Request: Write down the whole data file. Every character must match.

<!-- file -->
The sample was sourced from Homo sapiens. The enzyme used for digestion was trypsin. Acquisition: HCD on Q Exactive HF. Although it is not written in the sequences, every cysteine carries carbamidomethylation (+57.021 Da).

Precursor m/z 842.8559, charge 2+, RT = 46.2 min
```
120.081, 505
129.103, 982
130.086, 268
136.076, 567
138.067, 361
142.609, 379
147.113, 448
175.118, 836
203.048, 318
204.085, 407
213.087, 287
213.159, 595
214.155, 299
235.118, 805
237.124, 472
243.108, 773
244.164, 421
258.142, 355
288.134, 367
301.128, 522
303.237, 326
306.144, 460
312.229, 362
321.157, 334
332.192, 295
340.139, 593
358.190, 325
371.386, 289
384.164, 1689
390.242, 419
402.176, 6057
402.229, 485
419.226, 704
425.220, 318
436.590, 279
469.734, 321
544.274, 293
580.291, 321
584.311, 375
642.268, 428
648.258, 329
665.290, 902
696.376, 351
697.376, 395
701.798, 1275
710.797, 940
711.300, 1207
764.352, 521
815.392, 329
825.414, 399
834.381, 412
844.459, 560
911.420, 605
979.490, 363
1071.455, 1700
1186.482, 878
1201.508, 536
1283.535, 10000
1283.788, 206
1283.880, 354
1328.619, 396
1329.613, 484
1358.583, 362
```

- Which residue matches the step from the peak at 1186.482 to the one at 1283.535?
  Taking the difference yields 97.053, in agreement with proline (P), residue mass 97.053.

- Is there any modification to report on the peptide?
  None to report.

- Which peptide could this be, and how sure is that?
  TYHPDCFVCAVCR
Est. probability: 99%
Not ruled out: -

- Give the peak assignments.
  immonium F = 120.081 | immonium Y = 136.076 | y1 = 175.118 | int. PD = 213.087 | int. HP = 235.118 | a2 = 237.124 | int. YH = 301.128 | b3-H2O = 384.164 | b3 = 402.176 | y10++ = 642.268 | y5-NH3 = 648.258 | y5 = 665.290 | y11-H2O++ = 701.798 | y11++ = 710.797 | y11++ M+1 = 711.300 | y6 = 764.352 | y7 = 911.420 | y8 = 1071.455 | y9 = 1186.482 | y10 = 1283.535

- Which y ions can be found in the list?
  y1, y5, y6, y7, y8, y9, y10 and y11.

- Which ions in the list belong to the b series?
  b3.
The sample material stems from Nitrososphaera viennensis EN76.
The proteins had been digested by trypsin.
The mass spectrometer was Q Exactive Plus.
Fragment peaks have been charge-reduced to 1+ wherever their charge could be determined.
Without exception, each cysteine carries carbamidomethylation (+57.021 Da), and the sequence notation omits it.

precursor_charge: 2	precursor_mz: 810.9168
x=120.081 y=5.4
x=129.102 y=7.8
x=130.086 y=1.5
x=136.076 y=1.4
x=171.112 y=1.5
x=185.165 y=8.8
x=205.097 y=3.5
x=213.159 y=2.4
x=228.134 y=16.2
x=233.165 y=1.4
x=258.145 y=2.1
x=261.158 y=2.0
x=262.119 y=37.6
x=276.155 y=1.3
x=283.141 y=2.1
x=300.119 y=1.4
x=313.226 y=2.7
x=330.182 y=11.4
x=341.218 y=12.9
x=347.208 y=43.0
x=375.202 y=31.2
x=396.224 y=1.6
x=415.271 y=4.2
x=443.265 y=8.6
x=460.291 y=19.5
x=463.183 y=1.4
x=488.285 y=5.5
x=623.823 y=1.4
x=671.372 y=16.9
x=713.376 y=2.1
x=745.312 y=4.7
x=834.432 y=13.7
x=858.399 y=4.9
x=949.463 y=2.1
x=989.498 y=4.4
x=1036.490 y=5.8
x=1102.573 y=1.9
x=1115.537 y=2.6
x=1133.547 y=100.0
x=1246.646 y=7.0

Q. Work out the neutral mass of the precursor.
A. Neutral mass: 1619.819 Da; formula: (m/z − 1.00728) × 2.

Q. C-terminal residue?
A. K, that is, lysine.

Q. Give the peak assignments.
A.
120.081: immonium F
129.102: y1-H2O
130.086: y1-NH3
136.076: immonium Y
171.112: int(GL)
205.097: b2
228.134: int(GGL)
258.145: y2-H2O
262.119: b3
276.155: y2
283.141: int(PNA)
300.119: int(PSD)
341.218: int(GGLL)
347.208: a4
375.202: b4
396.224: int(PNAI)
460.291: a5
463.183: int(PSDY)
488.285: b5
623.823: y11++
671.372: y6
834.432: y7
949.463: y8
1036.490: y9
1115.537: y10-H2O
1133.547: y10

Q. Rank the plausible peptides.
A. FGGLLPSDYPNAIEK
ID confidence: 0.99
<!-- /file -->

The sample was sourced from Homo sapiens. The enzyme used for digestion was trypsin. Acquisition: HCD on Q Exactive HF. Although it is not written in the sequences, every cysteine carries carbamidomethylation (+57.021 Da).

Precursor m/z 842.8559, charge 2+, RT = 46.2 min
```
120.081, 505
129.103, 982
130.086, 268
136.076, 567
138.067, 361
142.609, 379
147.113, 448
175.118, 836
203.048, 318
204.085, 407
213.087, 287
213.159, 595
214.155, 299
235.118, 805
237.124, 472
243.108, 773
244.164, 421
258.142, 355
288.134, 367
301.128, 522
303.237, 326
306.144, 460
312.229, 362
321.157, 334
332.192, 295
340.139, 593
358.190, 325
371.386, 289
384.164, 1689
390.242, 419
402.176, 6057
402.229, 485
419.226, 704
425.220, 318
436.590, 279
469.734, 321
544.274, 293
580.291, 321
584.311, 375
642.268, 428
648.258, 329
665.290, 902
696.376, 351
697.376, 395
701.798, 1275
710.797, 940
711.300, 1207
764.352, 521
815.392, 329
825.414, 399
834.381, 412
844.459, 560
911.420, 605
979.490, 363
1071.455, 1700
1186.482, 878
1201.508, 536
1283.535, 10000
1283.788, 206
1283.880, 354
1328.619, 396
1329.613, 484
1358.583, 362
```

- Which residue matches the step from the peak at 1186.482 to the one at 1283.535?
  Taking the difference yields 97.053, in agreement with proline (P), residue mass 97.053.

- Is there any modification to report on the peptide?
  None to report.

- Which peptide could this be, and how sure is that?
  TYHPDCFVCAVCR
Est. probability: 99%
Not ruled out: -

- Give the peak assignments.
  immonium F = 120.081 | immonium Y = 136.076 | y1 = 175.118 | int. PD = 213.087 | int. HP = 235.118 | a2 = 237.124 | int. YH = 301.128 | b3-H2O = 384.164 | b3 = 402.176 | y10++ = 642.268 | y5-NH3 = 648.258 | y5 = 665.290 | y11-H2O++ = 701.798 | y11++ = 710.797 | y11++ M+1 = 711.300 | y6 = 764.352 | y7 = 911.420 | y8 = 1071.455 | y9 = 1186.482 | y10 = 1283.535

- Which y ions can be found in the list?
  y1, y5, y6, y7, y8, y9, y10 and y11.

- Which ions in the list belong to the b series?
  b3.
The sample material stems from Nitrososphaera viennensis EN76.
The proteins had been digested by trypsin.
The mass spectrometer was Q Exactive Plus.
Fragment peaks have been charge-reduced to 1+ wherever their charge could be determined.
Without exception, each cysteine carries carbamidomethylation (+57.021 Da), and the sequence notation omits it.

precursor_charge: 2	precursor_mz: 810.9168
x=120.081 y=5.4
x=129.102 y=7.8
x=130.086 y=1.5
x=136.076 y=1.4
x=171.112 y=1.5
x=185.165 y=8.8
x=205.097 y=3.5
x=213.159 y=2.4
x=228.134 y=16.2
x=233.165 y=1.4
x=258.145 y=2.1
x=261.158 y=2.0
x=262.119 y=37.6
x=276.155 y=1.3
x=283.141 y=2.1
x=300.119 y=1.4
x=313.226 y=2.7
x=330.182 y=11.4
x=341.218 y=12.9
x=347.208 y=43.0
x=375.202 y=31.2
x=396.224 y=1.6
x=415.271 y=4.2
x=443.265 y=8.6
x=460.291 y=19.5
x=463.183 y=1.4
x=488.285 y=5.5
x=623.823 y=1.4
x=671.372 y=16.9
x=713.376 y=2.1
x=745.312 y=4.7
x=834.432 y=13.7
x=858.399 y=4.9
x=949.463 y=2.1
x=989.498 y=4.4
x=1036.490 y=5.8
x=1102.573 y=1.9
x=1115.537 y=2.6
x=1133.547 y=100.0
x=1246.646 y=7.0

Q. Work out the neutral mass of the precursor.
A. Neutral mass: 1619.819 Da; formula: (m/z − 1.00728) × 2.

Q. C-terminal residue?
A. K, that is, lysine.

Q. Give the peak assignments.
A.
120.081: immonium F
129.102: y1-H2O
130.086: y1-NH3
136.076: immonium Y
171.112: int(GL)
205.097: b2
228.134: int(GGL)
258.145: y2-H2O
262.119: b3
276.155: y2
283.141: int(PNA)
300.119: int(PSD)
341.218: int(GGLL)
347.208: a4
375.202: b4
396.224: int(PNAI)
460.291: a5
463.183: int(PSDY)
488.285: b5
623.823: y11++
671.372: y6
834.432: y7
949.463: y8
1036.490: y9
1115.537: y10-H2O
1133.547: y10

Q. Rank the plausible peptides.
A. FGGLLPSDYPNAIEK
ID confidence: 0.99